Ghosh, O. (2015) Seaweed cultivation ushers waves of change in the Sundarbans. Http://www.dw.com/en/seaweed-cultivation-ushers-waves-of-change-in-the-sundarbans/a-18861596 [accessed 2 December 2015].
GTRP (2011) Global Tiger Recovery Program 2010–2022. Http://www.globaltigerinitiative.org/download/St_Petersburg/GTRP_Nov11_Final_Version_Eng.pdf [accessed 26 May 2015].
Halle, B.O.V. & Puyol, A. (2014) Chocolate, chambira and chuncho—economic alternatives to wild meat. TRAFFIC Bulletin, 26, 810.
Hardin, G. (1968) The tragedy of the commons. Science, 162, 12431248.
Harihar, A., Veríssimo, D. & MacMillan, D.C. (2015) Beyond compensation: integrating local communities’ livelihood choices in large carnivore conservation. Global Environmental Change, 33, 122130.
Inskip, C., Fahad, Z., Tully, R., Roberts, T. & MacMillan, D. (2014) Understanding carnivore killing behaviour: exploring the motivations for tiger killing in the Sundarbans, Bangladesh. Biological Conservation, 180, 4250.
Inskip, C., Ridout, M., Fahad, Z., Tully, R., Barlow, A., Barlow, C.G. et al. (2013) Human–tiger conflict in context: risks to lives and livelihoods in the Bangladesh Sundarbans. Human Ecology, 41, 169186.
Khan, M.M.H. (2009) Can domestic dogs save humans from tigers Panthera tigris? Oryx, 43, 4447.
MacMillan, D.C. & Han, J.H. (2011) Cetacean by-catch in the Korean Peninsula—by chance or by design? Human Ecology, 39, 757768.
MacMillan, D.C. & Leitch, K. (2008) Conservation with a gun: understanding landowner attitudes to deer hunting in the Scottish Highlands. Human Ecology, 36, 473484.
MacMillan, D.C. & Phillip, S. (2010) Can economic incentives resolve conservation conflict: the case of wild deer management and habitat conservation in the Scottish Highlands. Human Ecology, 38, 485493.
Messer, K.D. (2010) Protecting endangered species: when are shoot-on-sight policies the only viable option to stop poaching? Ecological Economics, 69, 23342340.
Newing, H., Eagle, C.M., Puri, R.K. & Watson, C.W. (2011) Conducting Research in Conservation: A Social Science Perspective. Routledge, New York, USA.
Nowell, K. (2000) Far From a Cure: The Tiger Trade Revisited. TRAFFIC International, Cambridge, UK.
Ostrom, E., Gardner, R. & Walker, J. (1994) Institutional analysis and common-pool resources. In Rules, Games, and Common-Pool Resources, pp. 2350. The University of Michigan Press, Ann Arbor, USA.
Padilla, E. & Kofinas, G.P. (2014) ‘Letting the leaders pass’: barriers to using traditional ecological knowledge in comanagement as the basis of formal hunting regulations. Ecology and Society 19, http://dx.doi.org/10.5751/ES-05999-190207.
PALF (Project for the Application of the Law for Fauna) (2014) PALF annual report 2014. Http://palf-enforcement.org/wp-content/uploads/2015/04/2014-PALF-Annual-Report.pdf [accessed 21 August 2016].
Pratt, D.G., Macmillan, D.C. & Gordon, I.J. (2004) Local community attitudes to wildlife utilisation in the changing economic and social context of Mongolia. Biodiversity and Conservation, 13, 591613.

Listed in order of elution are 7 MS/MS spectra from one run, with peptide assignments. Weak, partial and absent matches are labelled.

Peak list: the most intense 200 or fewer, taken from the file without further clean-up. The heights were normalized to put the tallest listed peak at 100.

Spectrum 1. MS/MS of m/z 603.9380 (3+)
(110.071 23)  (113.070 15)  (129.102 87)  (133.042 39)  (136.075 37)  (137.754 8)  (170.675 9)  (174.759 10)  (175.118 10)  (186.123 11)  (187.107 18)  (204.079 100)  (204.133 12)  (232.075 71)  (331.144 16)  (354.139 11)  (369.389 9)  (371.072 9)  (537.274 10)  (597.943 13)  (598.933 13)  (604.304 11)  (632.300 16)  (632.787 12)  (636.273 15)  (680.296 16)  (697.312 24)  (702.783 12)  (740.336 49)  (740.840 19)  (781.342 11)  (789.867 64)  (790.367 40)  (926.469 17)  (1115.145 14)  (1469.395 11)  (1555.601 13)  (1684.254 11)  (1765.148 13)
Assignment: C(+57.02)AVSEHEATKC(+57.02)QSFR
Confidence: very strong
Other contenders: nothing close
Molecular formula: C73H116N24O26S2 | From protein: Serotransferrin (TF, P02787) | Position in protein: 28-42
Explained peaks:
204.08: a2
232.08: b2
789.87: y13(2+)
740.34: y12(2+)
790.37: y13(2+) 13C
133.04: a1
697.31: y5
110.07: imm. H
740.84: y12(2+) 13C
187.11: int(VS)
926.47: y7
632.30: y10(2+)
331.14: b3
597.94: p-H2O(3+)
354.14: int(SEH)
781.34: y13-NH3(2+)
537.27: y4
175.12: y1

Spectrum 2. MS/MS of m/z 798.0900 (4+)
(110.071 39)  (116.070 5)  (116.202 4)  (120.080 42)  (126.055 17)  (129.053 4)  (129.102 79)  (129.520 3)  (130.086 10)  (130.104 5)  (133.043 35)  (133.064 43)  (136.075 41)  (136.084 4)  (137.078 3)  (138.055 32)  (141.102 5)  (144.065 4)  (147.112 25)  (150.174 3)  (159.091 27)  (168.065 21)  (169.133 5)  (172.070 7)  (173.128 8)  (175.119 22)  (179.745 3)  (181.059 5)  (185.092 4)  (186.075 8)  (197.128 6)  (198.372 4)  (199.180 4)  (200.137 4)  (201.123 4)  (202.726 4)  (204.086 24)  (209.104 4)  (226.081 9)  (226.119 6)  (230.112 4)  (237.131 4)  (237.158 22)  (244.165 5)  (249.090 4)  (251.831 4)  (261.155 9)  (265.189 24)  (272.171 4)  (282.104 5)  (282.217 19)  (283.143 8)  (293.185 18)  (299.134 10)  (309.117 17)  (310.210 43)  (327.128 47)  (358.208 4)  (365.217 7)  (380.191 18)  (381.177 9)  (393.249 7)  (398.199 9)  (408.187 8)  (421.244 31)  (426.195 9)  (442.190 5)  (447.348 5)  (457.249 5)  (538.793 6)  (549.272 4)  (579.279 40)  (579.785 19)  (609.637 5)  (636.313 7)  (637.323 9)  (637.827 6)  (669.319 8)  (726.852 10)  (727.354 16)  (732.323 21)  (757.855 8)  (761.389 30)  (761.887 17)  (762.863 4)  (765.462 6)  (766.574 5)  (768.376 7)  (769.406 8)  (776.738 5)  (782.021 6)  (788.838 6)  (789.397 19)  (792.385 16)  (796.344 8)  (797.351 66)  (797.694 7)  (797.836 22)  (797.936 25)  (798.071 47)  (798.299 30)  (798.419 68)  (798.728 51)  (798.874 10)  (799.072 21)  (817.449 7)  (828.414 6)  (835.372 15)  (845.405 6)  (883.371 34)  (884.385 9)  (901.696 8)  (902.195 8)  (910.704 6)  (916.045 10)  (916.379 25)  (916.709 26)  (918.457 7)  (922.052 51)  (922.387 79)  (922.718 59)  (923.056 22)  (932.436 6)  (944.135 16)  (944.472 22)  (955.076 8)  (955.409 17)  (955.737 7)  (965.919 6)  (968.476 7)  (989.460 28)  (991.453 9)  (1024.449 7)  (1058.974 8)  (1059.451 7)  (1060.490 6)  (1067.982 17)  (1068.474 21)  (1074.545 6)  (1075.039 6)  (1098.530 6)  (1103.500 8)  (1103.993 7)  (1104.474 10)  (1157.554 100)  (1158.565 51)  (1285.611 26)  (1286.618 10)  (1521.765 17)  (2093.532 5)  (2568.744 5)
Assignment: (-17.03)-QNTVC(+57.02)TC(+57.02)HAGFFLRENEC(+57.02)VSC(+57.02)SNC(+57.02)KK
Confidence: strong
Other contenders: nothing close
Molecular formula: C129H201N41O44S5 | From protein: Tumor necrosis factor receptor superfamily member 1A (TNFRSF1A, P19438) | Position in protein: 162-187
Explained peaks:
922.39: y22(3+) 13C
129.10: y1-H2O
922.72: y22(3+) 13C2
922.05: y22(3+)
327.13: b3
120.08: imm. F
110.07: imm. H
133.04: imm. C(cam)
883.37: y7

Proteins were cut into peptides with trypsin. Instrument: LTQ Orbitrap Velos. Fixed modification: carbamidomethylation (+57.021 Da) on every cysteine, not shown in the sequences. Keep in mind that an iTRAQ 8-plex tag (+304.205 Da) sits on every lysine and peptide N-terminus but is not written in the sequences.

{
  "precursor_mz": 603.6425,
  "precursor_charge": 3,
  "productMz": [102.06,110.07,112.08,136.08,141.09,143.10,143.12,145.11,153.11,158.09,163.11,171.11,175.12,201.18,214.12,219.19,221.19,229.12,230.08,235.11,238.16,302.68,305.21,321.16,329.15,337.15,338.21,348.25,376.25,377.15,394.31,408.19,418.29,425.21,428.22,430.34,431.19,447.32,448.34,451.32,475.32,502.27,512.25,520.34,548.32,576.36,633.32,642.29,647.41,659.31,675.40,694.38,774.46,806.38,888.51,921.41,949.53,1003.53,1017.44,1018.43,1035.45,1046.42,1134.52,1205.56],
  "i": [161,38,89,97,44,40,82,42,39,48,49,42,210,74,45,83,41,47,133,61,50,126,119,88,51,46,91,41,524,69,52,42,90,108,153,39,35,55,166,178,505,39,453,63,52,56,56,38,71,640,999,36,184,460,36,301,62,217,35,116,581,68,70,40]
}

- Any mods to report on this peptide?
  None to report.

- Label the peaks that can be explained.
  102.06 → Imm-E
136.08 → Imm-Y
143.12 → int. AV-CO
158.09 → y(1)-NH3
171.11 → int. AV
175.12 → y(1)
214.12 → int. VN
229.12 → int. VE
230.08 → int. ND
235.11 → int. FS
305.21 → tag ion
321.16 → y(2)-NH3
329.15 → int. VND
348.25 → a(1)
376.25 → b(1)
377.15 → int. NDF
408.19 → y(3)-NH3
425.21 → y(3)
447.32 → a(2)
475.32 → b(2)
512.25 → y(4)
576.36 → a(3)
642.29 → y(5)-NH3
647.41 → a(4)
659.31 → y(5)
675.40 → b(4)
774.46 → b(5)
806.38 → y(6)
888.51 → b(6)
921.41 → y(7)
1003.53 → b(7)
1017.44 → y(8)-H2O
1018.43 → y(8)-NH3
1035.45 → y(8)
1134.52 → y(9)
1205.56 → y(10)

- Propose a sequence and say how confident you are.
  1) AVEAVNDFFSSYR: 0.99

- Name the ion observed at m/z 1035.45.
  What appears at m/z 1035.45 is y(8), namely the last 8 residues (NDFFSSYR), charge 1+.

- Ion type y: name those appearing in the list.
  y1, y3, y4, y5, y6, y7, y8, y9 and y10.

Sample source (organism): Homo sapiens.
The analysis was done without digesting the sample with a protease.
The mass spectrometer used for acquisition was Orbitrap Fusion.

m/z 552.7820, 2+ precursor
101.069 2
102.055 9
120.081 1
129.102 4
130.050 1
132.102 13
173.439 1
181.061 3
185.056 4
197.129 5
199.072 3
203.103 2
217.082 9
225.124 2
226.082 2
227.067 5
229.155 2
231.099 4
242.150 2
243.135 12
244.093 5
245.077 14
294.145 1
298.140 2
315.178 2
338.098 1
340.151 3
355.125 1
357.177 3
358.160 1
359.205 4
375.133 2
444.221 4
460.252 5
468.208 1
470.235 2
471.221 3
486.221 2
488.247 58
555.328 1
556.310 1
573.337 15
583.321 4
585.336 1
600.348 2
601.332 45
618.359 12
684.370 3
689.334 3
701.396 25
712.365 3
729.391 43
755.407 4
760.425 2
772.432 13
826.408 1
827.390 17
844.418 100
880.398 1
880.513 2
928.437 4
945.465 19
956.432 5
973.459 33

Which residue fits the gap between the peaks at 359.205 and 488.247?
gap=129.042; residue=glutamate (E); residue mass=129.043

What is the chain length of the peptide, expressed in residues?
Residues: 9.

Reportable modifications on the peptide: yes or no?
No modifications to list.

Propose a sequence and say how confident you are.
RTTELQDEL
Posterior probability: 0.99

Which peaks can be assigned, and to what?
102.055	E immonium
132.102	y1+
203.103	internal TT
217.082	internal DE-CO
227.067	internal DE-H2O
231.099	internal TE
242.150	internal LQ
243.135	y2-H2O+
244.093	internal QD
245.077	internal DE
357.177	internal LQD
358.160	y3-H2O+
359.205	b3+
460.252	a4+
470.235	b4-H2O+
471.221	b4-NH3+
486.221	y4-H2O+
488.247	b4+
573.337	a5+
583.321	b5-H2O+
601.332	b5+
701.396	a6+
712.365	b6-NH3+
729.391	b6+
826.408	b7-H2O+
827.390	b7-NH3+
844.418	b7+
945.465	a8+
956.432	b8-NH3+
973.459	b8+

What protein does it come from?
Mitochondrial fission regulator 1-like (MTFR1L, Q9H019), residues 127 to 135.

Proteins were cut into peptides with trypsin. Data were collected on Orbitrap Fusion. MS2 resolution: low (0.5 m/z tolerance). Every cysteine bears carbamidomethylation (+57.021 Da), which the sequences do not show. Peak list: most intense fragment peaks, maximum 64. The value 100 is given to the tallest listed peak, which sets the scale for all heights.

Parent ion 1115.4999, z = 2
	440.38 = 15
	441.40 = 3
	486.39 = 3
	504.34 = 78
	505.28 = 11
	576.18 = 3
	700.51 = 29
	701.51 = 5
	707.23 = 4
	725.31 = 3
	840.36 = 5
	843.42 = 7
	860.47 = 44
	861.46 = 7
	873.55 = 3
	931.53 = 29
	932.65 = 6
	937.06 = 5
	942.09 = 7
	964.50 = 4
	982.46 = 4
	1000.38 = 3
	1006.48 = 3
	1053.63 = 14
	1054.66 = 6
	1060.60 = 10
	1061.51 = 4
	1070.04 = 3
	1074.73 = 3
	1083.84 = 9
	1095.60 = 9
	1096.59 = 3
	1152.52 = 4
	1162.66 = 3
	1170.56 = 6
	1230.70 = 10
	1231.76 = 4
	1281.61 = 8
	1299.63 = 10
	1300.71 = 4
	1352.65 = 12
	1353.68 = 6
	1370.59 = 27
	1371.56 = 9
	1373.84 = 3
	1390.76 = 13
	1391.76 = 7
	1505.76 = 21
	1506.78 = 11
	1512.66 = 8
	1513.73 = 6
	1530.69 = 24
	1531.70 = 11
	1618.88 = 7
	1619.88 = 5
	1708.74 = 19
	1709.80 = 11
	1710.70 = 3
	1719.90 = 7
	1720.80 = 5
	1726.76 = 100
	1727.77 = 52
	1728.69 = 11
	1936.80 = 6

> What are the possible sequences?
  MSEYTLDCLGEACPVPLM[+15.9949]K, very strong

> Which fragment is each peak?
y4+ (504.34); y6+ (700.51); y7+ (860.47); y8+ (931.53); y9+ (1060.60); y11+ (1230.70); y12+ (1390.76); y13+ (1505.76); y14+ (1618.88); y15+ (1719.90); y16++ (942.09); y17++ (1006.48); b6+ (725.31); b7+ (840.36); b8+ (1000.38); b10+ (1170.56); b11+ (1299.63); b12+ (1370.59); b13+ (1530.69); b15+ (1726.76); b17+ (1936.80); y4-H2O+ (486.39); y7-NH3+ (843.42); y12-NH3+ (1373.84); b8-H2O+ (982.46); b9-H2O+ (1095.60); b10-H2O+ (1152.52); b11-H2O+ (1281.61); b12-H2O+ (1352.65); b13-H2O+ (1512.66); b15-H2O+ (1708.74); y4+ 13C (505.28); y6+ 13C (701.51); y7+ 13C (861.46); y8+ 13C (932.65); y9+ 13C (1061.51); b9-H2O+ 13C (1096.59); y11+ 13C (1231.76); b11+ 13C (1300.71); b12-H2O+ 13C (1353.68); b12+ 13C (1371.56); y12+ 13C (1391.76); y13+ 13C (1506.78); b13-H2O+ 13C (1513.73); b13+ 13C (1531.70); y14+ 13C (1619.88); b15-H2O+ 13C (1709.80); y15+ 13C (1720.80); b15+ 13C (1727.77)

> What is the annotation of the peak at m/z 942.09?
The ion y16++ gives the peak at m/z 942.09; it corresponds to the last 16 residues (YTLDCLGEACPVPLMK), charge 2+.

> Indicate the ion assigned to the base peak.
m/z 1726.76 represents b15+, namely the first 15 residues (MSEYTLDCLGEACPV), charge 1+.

Rangarajan, M. (2001) India's Wildlife History: An Introduction. Permanent Black, New Delhi, India.
Rastogi, A., Hickey, G.M., Badola, R. & Hussain, S.A. (2014) Understanding the local socio-political processes affecting conservation management outcomes in Corbett Tiger Reserve, India. Environmental Management, 53, 913929.
Rejuan, A.S.M. (2014) Management of the community-based volunteer teams to mitigate human–tiger conflict in the Bangladesh Sundarbans. MSc thesis. Roehampton University, London, UK.
Saif, S. & MacMillan, D. (2016) Poaching, trade, and consumption of tiger parts in the Bangladesh Sundarbans. In The Geography of Environmental Crime: Conservation, Wildlife Crime and Environmental Activism (eds Potter, G.R., Nurse, A. & Hall, M.), pp. 1332. Palgrave, London, UK.
Saif, S., Russell, A.M., Nodie, S.I., Inskip, C., Lahann, P., Barlow, A. et al. (2016) Local usage of tiger parts and its role in tiger killing in the Bangladesh Sundarbans. Human Dimensions of Wildlife, 21, 95110.
Solomon, J., Jacobson, S.K., Wald, K.D. & Gavin, M. (2007) Estimating illegal resource use at a Ugandan park with the randomized response technique. Human Dimensions of Wildlife, 12, 7588.
Sramek, J. (2006) ‘Face him like a Briton’: tiger hunting, imperialism, and British masculinity in colonial India, 1800–1875. Victorian Studies, 48, 659680.
Recommend this journal

Email your librarian or administrator to recommend adding this journal to your organisation's collection.

Oryx
  • ISSN: 0030-6053
  • EISSN: 1365-3008
  • URL: /core/journals/oryx
Please enter your name
Please enter a valid email address
Who would you like to send this to? *
×

Keywords:

Type Description Title
PDF
Supplementary materials

Saif supplementary material
Tables S1-S3

 PDF (323 KB)
323 KB

Metrics

Altmetric attention score

Full text views

Total number of HTML views: 116
Total number of PDF views: 363 *
Loading metrics...

Abstract views

Total abstract views: 2518 *
Loading metrics...

* Views captured on Cambridge Core between 28th October 2016 - 27th May 2018. This data will be updated every 24 hours.